Tumor eradication and cell survival after localized hyperthermia induced by ultrasound.


This study was designed to test the effect of localized ultrasound-induced hyperthermia on experimental mouse tumors. Transducers operating at 5.17 MHz with relatively uniform output over an area 1 cm in diameter were used to heat EMT6 and KHJJ tumors in 407 BALB/cKa mice. Treatments were at 43, 43.5, 44, and 44.5 degrees. At each temperature level, treatments were applied for 15, 30, or 45 min. Temperature profiles measured in tumors treated by ultrasound hyperthermia indicated that heating was not completely uniform. In general, both rate of tumor eradication and growth delay increased as temperature and/or time of exposure increased. The EMT6 and KHJJ tumors had comparable rates of eradication for the same temperatures and times of exposure. Cell survival studies indicated that there was considerable variation in cell killing between individual EMT6 tumors exposed to the same hyperthermic dose. In addition, cell death appeared to be progressive over a period 2 to 48 hr after hyperthermic exposure. The mechanism of this delayed cell death is not known but may be important in eradicating the tumors. Ultrasound was a relatively safe and effective method of heating tumor volumes up to 44 degrees, and hyperthermia alone resulted in high rates of tumor eradication in the EMT6 and KHJJ systems.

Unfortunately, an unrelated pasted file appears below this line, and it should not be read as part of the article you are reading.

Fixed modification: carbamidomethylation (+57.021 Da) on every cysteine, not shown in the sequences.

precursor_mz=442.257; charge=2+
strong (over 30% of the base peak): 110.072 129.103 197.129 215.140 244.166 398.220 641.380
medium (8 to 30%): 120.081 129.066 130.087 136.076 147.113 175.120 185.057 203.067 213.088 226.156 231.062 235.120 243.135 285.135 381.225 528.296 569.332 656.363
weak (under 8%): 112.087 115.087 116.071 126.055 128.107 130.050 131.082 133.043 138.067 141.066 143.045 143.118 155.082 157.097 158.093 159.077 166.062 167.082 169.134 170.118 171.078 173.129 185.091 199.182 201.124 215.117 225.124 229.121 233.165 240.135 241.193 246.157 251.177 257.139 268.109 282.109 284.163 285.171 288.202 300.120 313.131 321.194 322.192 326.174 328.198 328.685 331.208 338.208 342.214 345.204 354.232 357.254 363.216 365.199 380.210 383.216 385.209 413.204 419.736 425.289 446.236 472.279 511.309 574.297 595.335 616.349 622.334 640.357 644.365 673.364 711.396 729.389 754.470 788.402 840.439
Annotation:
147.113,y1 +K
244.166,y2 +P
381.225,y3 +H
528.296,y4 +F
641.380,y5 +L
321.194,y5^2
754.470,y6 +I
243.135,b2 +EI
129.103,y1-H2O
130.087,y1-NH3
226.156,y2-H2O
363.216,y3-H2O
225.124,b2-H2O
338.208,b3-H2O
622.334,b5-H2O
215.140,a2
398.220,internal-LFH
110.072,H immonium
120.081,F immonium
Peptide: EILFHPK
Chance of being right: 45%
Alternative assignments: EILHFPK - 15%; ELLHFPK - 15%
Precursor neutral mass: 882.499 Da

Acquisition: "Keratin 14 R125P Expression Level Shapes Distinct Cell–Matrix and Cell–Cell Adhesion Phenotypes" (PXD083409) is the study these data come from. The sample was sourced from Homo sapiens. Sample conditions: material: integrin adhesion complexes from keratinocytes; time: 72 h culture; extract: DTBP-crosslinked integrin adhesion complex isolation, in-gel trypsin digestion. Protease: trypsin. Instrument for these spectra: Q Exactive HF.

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@article{Marmor1979TumorEA, title={Tumor eradication and cell survival after localized hyperthermia induced by ultrasound.}, author={Jacki Marmor and Fred Hilerio and George M. Hahn}, journal={Cancer research}, year={1979}, volume={39 6 Pt 1}, pages={2166-71} }